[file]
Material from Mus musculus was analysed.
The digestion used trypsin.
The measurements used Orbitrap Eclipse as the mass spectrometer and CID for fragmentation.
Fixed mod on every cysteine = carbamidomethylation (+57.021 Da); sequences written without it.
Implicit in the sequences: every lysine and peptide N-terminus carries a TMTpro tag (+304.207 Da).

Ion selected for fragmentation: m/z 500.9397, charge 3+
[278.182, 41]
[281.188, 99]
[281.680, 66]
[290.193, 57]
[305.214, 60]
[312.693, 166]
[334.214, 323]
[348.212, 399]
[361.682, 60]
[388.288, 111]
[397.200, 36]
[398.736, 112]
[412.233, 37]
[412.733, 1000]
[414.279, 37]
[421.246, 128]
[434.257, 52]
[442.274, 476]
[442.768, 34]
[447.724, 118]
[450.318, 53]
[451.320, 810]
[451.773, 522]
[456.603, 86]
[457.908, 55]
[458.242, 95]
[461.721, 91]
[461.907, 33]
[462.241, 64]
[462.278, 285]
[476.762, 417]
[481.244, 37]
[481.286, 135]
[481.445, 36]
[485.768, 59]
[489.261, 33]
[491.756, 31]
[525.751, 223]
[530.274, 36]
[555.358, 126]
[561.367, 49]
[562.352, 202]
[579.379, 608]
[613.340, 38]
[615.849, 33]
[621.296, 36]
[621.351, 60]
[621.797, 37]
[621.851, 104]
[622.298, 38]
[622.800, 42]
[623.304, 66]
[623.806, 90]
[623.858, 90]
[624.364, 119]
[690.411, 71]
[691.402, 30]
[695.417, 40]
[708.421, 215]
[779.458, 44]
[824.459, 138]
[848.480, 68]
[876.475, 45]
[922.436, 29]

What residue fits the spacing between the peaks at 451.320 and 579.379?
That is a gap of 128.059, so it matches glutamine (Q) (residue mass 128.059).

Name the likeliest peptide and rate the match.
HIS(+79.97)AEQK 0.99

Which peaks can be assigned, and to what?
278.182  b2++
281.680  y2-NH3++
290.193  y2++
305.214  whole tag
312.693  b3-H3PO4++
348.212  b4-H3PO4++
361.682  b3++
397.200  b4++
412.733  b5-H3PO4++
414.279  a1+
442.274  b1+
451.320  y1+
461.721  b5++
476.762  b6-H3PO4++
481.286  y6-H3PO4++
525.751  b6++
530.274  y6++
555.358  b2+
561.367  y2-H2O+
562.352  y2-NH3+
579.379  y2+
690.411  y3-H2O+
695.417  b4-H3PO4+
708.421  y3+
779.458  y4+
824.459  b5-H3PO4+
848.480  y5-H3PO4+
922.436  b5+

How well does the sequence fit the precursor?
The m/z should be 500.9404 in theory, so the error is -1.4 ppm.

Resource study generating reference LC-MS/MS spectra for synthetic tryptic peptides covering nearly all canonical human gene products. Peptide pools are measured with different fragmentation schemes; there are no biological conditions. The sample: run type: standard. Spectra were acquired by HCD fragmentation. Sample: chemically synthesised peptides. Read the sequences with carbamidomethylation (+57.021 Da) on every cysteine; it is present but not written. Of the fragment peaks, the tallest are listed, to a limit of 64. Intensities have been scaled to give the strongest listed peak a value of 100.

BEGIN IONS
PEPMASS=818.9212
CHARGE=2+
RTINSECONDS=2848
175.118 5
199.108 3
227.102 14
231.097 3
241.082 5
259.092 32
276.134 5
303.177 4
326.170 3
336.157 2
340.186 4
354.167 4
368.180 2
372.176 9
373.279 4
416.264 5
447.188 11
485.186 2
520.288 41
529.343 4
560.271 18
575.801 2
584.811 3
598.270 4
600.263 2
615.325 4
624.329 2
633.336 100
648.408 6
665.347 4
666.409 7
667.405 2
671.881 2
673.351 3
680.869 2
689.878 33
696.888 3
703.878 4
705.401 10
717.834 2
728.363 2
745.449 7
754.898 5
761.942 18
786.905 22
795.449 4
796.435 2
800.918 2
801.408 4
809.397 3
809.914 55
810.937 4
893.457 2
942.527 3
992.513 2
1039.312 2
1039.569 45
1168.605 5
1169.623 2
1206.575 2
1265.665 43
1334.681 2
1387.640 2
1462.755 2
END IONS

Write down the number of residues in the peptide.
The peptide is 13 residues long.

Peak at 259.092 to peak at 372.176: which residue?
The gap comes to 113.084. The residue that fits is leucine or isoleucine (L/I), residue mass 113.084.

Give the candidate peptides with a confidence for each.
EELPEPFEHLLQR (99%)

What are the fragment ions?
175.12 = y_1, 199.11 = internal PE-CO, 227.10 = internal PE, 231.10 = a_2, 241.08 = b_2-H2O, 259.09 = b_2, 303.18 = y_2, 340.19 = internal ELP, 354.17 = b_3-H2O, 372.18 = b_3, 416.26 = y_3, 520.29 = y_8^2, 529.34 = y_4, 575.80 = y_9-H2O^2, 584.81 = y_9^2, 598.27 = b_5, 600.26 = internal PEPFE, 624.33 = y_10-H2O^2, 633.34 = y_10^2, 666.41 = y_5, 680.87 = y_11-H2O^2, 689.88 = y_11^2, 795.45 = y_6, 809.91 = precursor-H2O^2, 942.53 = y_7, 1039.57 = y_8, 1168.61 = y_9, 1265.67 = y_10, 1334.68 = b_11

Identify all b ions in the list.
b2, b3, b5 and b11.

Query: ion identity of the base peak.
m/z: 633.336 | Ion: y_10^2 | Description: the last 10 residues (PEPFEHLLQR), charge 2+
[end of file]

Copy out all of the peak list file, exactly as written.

Material from Mus musculus was analysed.
The digestion used trypsin.
The measurements used Orbitrap Eclipse as the mass spectrometer and CID for fragmentation.
Fixed mod on every cysteine = carbamidomethylation (+57.021 Da); sequences written without it.
Implicit in the sequences: every lysine and peptide N-terminus carries a TMTpro tag (+304.207 Da).

Ion selected for fragmentation: m/z 500.9397, charge 3+
[278.182, 41]
[281.188, 99]
[281.680, 66]
[290.193, 57]
[305.214, 60]
[312.693, 166]
[334.214, 323]
[348.212, 399]
[361.682, 60]
[388.288, 111]
[397.200, 36]
[398.736, 112]
[412.233, 37]
[412.733, 1000]
[414.279, 37]
[421.246, 128]
[434.257, 52]
[442.274, 476]
[442.768, 34]
[447.724, 118]
[450.318, 53]
[451.320, 810]
[451.773, 522]
[456.603, 86]
[457.908, 55]
[458.242, 95]
[461.721, 91]
[461.907, 33]
[462.241, 64]
[462.278, 285]
[476.762, 417]
[481.244, 37]
[481.286, 135]
[481.445, 36]
[485.768, 59]
[489.261, 33]
[491.756, 31]
[525.751, 223]
[530.274, 36]
[555.358, 126]
[561.367, 49]
[562.352, 202]
[579.379, 608]
[613.340, 38]
[615.849, 33]
[621.296, 36]
[621.351, 60]
[621.797, 37]
[621.851, 104]
[622.298, 38]
[622.800, 42]
[623.304, 66]
[623.806, 90]
[623.858, 90]
[624.364, 119]
[690.411, 71]
[691.402, 30]
[695.417, 40]
[708.421, 215]
[779.458, 44]
[824.459, 138]
[848.480, 68]
[876.475, 45]
[922.436, 29]

What residue fits the spacing between the peaks at 451.320 and 579.379?
That is a gap of 128.059, so it matches glutamine (Q) (residue mass 128.059).

Name the likeliest peptide and rate the match.
HIS(+79.97)AEQK 0.99

Which peaks can be assigned, and to what?
278.182  b2++
281.680  y2-NH3++
290.193  y2++
305.214  whole tag
312.693  b3-H3PO4++
348.212  b4-H3PO4++
361.682  b3++
397.200  b4++
412.733  b5-H3PO4++
414.279  a1+
442.274  b1+
451.320  y1+
461.721  b5++
476.762  b6-H3PO4++
481.286  y6-H3PO4++
525.751  b6++
530.274  y6++
555.358  b2+
561.367  y2-H2O+
562.352  y2-NH3+
579.379  y2+
690.411  y3-H2O+
695.417  b4-H3PO4+
708.421  y3+
779.458  y4+
824.459  b5-H3PO4+
848.480  y5-H3PO4+
922.436  b5+

How well does the sequence fit the precursor?
The m/z should be 500.9404 in theory, so the error is -1.4 ppm.

Resource study generating reference LC-MS/MS spectra for synthetic tryptic peptides covering nearly all canonical human gene products. Peptide pools are measured with different fragmentation schemes; there are no biological conditions. The sample: run type: standard. Spectra were acquired by HCD fragmentation. Sample: chemically synthesised peptides. Read the sequences with carbamidomethylation (+57.021 Da) on every cysteine; it is present but not written. Of the fragment peaks, the tallest are listed, to a limit of 64. Intensities have been scaled to give the strongest listed peak a value of 100.

BEGIN IONS
PEPMASS=818.9212
CHARGE=2+
RTINSECONDS=2848
175.118 5
199.108 3
227.102 14
231.097 3
241.082 5
259.092 32
276.134 5
303.177 4
326.170 3
336.157 2
340.186 4
354.167 4
368.180 2
372.176 9
373.279 4
416.264 5
447.188 11
485.186 2
520.288 41
529.343 4
560.271 18
575.801 2
584.811 3
598.270 4
600.263 2
615.325 4
624.329 2
633.336 100
648.408 6
665.347 4
666.409 7
667.405 2
671.881 2
673.351 3
680.869 2
689.878 33
696.888 3
703.878 4
705.401 10
717.834 2
728.363 2
745.449 7
754.898 5
761.942 18
786.905 22
795.449 4
796.435 2
800.918 2
801.408 4
809.397 3
809.914 55
810.937 4
893.457 2
942.527 3
992.513 2
1039.312 2
1039.569 45
1168.605 5
1169.623 2
1206.575 2
1265.665 43
1334.681 2
1387.640 2
1462.755 2
END IONS

Write down the number of residues in the peptide.
The peptide is 13 residues long.

Peak at 259.092 to peak at 372.176: which residue?
The gap comes to 113.084. The residue that fits is leucine or isoleucine (L/I), residue mass 113.084.

Give the candidate peptides with a confidence for each.
EELPEPFEHLLQR (99%)

What are the fragment ions?
175.12 = y_1, 199.11 = internal PE-CO, 227.10 = internal PE, 231.10 = a_2, 241.08 = b_2-H2O, 259.09 = b_2, 303.18 = y_2, 340.19 = internal ELP, 354.17 = b_3-H2O, 372.18 = b_3, 416.26 = y_3, 520.29 = y_8^2, 529.34 = y_4, 575.80 = y_9-H2O^2, 584.81 = y_9^2, 598.27 = b_5, 600.26 = internal PEPFE, 624.33 = y_10-H2O^2, 633.34 = y_10^2, 666.41 = y_5, 680.87 = y_11-H2O^2, 689.88 = y_11^2, 795.45 = y_6, 809.91 = precursor-H2O^2, 942.53 = y_7, 1039.57 = y_8, 1168.61 = y_9, 1265.67 = y_10, 1334.68 = b_11

Identify all b ions in the list.
b2, b3, b5 and b11.

Query: ion identity of the base peak.
m/z: 633.336 | Ion: y_10^2 | Description: the last 10 residues (PEPFEHLLQR), charge 2+